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Is it possible to pipe to/from the clipboard in bash? Whether it is piping to/from a device handle or using an auxiliary application, I can't find anything.

For example, if /dev/clip was a device linking to the clipboard we could do:

cat /dev/clip        # dump the contents of the clipboard
cat foo > /dev/clip  # dump the contents of "foo" into the clipboard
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11 Answers 11

up vote 261 down vote accepted

You're a little ambiguous. I expect you're probably a Linux user inside X who wants to put stuff in the X PRIMARY clipboard.

It's important to understand that bash doesn't have a clipboard. There is no such thing as "the" clipboard, because bash can run on Windows, Mac OS X, lots of other OSes, inside X, outside X, ... Not to mention that X itself has three different clipboards itself. There's a wealth of clipboards you could be dealing with. Usually the clipboard you want to talk to has a utility that lets you talk to it.

In case of X, yes, there's xclip (and others). xclip -selection c will send data to the clipboard that works with Ctrl-C, Ctrl-V in most applications.

If you're trying to talk to the Mac OS X clipboard, there's pbcopy.

If you're in Linux terminal mode (no X) then maybe you need to look into gpm.

There's also GNU screen which has a clipboard. To put stuff in there, look at the screen command "readreg".

Under Windows/cygwin, use /dev/clipboard.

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cygwin: /dev/clipboard –  glenn jackman May 31 '11 at 13:48
on Windows, /dev/clipboard also works for Msys/MinGW bash shells –  Mihai Rotaru Jun 7 '11 at 12:43
Note that xclip -selection c will send data to the clipboard that works with ^C, ^V in most applications –  Klaas van Schelven Aug 14 '11 at 15:23
on newer windows versions you can just use clip like this: dir | clip –  maep Nov 8 '11 at 12:43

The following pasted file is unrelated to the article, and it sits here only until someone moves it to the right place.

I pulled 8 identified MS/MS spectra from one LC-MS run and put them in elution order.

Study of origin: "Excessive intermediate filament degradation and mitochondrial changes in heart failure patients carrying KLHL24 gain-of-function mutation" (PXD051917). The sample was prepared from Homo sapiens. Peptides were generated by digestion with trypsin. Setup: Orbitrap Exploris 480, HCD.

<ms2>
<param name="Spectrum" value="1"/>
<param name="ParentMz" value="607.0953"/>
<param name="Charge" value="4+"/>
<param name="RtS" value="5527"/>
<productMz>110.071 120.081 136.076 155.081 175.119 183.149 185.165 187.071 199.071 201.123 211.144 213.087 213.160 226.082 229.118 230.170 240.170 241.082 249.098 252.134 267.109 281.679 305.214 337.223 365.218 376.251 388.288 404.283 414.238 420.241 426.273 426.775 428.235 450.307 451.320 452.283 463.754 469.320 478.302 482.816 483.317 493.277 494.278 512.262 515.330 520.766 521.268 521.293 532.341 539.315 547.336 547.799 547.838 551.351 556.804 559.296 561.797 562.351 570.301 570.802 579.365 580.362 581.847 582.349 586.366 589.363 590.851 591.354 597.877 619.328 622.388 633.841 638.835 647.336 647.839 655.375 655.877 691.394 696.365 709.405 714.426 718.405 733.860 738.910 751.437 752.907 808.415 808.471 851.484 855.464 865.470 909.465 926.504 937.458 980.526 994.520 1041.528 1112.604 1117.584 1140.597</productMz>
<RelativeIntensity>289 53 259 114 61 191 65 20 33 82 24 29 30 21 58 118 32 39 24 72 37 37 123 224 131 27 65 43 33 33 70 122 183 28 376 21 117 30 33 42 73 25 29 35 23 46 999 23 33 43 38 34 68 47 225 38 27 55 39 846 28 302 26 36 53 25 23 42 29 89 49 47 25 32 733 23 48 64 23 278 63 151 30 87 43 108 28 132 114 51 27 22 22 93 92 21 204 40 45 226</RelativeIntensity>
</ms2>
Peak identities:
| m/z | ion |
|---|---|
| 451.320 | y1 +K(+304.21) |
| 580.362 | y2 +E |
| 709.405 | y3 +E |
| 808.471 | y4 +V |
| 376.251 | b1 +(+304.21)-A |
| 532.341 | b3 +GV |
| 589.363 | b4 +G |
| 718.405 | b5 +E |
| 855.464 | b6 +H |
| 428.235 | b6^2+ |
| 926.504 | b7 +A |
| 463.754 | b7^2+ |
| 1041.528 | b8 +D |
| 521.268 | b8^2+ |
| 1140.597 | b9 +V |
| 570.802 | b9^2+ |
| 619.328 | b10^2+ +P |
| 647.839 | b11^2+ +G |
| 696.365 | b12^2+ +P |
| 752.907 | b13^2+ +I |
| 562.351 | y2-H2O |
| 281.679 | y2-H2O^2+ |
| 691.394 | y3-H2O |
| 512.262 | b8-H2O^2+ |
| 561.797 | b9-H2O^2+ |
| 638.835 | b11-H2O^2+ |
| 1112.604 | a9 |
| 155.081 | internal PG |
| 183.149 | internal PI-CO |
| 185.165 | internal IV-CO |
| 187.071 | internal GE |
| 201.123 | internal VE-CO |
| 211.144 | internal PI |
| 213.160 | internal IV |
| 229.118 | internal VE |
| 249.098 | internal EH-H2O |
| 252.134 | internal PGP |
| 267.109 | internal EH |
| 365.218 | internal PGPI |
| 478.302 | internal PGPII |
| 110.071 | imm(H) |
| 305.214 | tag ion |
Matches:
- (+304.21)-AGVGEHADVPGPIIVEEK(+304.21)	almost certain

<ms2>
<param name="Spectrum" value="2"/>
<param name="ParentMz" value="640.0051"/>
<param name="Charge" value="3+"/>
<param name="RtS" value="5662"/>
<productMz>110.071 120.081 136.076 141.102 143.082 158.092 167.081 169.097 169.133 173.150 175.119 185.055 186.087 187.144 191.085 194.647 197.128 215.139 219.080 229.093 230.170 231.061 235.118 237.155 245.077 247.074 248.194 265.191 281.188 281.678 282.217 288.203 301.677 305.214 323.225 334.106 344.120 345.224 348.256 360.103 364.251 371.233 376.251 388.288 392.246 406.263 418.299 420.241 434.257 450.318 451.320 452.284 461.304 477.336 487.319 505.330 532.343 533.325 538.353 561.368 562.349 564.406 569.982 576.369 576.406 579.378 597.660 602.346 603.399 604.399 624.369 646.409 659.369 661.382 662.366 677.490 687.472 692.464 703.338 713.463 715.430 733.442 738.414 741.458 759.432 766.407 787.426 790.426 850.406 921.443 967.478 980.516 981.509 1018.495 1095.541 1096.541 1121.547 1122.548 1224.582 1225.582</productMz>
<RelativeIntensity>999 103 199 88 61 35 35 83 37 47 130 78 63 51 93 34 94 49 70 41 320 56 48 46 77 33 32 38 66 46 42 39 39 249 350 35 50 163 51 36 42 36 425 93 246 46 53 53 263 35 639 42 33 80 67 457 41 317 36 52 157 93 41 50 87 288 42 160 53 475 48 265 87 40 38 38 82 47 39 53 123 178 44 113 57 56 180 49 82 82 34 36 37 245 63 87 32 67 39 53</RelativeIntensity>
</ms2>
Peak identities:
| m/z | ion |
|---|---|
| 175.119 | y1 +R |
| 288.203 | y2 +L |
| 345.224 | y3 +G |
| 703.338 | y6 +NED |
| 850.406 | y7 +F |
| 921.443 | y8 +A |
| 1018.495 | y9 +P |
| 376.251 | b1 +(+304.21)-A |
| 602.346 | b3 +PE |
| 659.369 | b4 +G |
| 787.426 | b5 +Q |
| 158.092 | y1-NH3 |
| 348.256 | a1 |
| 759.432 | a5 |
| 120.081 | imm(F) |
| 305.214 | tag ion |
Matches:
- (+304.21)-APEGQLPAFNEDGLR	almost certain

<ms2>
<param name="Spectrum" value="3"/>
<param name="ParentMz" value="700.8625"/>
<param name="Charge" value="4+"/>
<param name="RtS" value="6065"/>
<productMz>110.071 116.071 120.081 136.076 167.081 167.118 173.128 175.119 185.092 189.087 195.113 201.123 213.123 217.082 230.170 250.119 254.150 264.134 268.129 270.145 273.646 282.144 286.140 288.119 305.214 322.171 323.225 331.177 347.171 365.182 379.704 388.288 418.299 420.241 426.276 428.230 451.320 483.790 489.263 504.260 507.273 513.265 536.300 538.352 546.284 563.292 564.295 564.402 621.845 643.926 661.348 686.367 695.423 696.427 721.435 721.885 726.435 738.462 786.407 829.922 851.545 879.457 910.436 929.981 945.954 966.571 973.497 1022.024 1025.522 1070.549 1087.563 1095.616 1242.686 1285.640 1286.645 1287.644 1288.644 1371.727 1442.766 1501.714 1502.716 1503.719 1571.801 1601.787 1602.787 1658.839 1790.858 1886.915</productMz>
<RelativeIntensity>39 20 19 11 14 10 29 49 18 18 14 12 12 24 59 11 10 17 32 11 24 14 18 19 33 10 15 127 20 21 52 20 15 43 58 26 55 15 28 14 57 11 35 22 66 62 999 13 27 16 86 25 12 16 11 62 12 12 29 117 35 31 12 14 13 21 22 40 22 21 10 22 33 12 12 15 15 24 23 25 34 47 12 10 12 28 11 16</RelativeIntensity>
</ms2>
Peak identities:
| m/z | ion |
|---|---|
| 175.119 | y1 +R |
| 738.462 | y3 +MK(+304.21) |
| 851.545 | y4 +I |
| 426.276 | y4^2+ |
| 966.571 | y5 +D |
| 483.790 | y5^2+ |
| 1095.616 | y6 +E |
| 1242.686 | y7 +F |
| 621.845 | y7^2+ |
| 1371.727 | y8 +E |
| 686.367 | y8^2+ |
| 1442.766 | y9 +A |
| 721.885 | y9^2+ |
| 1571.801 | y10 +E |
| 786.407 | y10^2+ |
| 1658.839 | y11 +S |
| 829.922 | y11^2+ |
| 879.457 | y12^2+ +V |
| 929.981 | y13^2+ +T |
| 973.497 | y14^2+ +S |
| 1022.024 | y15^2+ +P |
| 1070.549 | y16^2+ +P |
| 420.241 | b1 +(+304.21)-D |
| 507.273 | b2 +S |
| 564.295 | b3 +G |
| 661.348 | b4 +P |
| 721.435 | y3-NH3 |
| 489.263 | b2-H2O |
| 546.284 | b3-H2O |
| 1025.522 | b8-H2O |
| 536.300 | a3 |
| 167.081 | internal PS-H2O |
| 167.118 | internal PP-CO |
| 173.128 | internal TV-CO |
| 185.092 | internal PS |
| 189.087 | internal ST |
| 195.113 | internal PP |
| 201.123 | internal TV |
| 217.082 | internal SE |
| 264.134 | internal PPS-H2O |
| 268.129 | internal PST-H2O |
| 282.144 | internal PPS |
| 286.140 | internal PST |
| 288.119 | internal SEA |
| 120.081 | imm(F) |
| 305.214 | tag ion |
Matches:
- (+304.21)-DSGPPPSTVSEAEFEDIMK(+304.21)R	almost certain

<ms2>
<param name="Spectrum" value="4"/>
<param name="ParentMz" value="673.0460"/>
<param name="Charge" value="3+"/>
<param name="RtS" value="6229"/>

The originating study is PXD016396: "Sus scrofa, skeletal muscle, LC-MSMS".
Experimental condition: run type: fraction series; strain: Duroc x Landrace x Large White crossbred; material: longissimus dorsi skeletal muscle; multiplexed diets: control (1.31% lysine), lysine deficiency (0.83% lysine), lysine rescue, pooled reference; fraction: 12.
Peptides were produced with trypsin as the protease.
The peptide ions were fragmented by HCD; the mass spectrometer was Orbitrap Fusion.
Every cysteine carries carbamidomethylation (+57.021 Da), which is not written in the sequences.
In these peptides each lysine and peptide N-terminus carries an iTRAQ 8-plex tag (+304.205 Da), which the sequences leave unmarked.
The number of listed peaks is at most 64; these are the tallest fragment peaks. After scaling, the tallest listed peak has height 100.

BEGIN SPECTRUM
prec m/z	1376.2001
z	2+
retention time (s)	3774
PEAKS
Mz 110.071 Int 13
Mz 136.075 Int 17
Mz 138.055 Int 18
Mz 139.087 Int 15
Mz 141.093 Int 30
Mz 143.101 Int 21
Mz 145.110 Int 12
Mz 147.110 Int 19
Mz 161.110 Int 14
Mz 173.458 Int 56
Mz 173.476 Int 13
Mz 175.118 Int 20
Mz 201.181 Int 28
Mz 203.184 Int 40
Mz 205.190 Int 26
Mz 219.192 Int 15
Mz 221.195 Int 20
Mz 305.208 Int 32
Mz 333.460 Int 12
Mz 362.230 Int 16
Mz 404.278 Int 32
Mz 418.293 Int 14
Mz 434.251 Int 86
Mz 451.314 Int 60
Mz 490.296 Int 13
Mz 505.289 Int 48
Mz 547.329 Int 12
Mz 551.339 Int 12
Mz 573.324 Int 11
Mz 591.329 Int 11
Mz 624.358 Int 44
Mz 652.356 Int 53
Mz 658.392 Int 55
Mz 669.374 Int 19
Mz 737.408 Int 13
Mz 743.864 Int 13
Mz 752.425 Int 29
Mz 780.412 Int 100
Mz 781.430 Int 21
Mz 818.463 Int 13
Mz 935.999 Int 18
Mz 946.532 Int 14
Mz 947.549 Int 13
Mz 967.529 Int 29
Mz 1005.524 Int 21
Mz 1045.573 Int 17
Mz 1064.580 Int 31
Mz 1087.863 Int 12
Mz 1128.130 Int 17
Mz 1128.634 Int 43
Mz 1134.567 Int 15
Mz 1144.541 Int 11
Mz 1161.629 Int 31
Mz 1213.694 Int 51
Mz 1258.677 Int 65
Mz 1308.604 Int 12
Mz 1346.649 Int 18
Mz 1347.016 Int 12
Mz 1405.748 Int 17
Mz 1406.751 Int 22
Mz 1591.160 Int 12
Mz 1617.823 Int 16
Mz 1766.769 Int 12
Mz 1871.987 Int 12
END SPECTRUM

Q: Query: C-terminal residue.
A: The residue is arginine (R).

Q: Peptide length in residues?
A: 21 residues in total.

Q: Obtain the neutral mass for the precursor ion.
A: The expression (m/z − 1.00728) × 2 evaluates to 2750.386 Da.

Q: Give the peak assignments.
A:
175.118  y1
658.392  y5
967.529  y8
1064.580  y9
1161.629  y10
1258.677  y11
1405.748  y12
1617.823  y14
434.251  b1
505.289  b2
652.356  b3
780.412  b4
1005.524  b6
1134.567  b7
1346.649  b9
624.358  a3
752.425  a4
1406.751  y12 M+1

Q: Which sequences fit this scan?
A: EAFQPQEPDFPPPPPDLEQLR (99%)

Under X11, there is also xsel which operates on the X selection by default. So you can echo hello | xsel or xsel|wc and so on without using a commmand-line switch. –  mike Sep 29 '14 at 3:10

Make sure you are using alias xclip="xclip -selection c" otherwise you can't just use to Ctrl+v to paste it back in a different place.

echo test | xclip    

Ctrl+v === test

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How would one go about pasting it without that command argument? –  Jonah Dec 17 '13 at 18:25
xclip -selection clipboard -o –  doug Dec 18 '13 at 19:14
since I go back and forth between osx and linux a lot I have the following in my dotfiles. alias pbcopy="xclip -selection c" alias pbpaste="xclip -selection clipboard -o" Hope that helps. –  doug Dec 18 '13 at 19:14
When I use this method it always adds in a newline character at the end of the copied text. Do you know of a way to disable or block that newline character? –  ApockofFork Mar 19 '14 at 13:36
@ApockofFork, xclip isnt adding a newline, echo is. Try printf test | xclip -i -selection clipboard. (printf doesnt add a newline unless you write 'test\n'.) –  David X Apr 27 '14 at 20:53



xclip - command line interface to X selections (clipboard) 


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On Mac OS X you might find these command line tools handy

pbcopy pbpaste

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On Windows (with Cygwin) try cat /dev/clipboard or echo "foo" > /dev/clipboard as mentioned in this article.